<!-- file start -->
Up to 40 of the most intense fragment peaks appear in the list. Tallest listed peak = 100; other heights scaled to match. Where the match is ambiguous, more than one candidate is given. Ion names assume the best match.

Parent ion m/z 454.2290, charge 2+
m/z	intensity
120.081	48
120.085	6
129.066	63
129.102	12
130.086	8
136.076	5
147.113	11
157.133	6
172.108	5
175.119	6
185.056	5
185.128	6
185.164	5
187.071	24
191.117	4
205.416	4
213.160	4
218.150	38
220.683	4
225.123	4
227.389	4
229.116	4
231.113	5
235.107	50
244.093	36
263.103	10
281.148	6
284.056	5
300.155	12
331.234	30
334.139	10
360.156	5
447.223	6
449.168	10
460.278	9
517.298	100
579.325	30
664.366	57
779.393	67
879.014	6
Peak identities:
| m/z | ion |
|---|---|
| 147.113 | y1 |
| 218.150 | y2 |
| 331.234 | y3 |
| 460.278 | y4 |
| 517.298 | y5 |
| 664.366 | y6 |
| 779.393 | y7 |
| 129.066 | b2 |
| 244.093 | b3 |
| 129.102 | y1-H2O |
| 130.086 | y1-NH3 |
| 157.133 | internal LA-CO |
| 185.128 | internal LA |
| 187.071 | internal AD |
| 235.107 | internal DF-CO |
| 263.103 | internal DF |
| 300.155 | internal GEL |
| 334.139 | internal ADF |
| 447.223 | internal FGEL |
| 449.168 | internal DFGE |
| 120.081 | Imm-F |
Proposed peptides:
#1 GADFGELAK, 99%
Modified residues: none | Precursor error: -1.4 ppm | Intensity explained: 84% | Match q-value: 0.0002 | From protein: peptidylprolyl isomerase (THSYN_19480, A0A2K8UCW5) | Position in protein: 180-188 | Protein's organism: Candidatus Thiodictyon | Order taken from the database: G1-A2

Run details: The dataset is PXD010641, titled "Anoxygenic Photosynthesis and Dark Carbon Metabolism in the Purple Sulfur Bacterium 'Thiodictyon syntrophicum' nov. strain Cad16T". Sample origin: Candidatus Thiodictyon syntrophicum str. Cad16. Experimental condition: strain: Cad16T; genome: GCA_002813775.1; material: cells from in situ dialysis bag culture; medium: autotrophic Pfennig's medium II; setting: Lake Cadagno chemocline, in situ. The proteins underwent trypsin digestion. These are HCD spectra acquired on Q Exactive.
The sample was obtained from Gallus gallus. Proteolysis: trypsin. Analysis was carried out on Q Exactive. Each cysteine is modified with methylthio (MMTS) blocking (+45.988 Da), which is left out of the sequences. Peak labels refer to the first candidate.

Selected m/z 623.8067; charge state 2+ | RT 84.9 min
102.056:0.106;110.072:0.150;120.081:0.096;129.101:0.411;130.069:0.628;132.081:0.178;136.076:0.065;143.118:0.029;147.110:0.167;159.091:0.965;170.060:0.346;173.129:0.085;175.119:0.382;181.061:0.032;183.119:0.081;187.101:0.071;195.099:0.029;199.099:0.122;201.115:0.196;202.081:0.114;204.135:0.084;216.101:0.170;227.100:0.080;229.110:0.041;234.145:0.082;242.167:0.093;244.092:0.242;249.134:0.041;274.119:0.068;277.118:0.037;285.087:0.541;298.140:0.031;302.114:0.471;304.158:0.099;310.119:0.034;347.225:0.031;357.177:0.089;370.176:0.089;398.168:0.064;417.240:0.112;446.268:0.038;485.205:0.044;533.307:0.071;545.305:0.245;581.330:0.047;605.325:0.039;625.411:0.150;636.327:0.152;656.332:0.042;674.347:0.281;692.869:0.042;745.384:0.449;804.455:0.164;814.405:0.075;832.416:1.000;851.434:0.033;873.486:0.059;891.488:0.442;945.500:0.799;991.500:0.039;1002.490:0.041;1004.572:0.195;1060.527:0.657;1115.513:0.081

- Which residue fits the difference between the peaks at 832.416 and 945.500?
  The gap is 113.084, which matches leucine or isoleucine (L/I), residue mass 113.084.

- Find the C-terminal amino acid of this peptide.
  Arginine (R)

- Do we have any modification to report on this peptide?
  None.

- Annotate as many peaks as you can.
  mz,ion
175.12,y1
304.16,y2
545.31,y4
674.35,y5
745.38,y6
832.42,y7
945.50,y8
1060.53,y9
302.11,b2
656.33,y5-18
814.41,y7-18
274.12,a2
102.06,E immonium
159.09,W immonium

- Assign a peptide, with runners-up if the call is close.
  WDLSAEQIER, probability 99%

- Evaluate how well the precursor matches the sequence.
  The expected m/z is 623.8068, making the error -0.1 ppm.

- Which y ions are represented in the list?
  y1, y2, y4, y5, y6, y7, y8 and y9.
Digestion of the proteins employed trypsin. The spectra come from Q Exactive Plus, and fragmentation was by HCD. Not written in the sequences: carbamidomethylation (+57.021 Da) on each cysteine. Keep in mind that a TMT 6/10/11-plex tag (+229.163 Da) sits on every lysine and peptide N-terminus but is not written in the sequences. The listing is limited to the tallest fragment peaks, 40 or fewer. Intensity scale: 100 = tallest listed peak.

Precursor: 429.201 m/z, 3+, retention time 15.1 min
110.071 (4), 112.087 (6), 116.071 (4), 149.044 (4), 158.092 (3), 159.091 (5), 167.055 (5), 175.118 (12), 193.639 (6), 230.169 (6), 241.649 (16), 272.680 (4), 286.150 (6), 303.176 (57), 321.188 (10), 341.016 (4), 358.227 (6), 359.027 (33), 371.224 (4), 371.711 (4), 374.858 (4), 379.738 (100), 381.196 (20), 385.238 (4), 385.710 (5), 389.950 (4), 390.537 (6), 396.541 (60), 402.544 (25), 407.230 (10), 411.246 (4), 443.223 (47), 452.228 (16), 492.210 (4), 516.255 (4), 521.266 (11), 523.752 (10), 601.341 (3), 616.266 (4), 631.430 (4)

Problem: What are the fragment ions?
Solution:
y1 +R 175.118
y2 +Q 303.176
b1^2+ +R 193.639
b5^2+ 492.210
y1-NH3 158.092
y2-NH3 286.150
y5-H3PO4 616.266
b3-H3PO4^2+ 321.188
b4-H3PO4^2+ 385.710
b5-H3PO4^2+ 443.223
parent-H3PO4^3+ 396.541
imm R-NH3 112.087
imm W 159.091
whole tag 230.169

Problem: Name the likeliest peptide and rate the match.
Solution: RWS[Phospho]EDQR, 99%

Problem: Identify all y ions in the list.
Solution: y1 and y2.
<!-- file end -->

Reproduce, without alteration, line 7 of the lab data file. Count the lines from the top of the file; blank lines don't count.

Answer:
129.102	12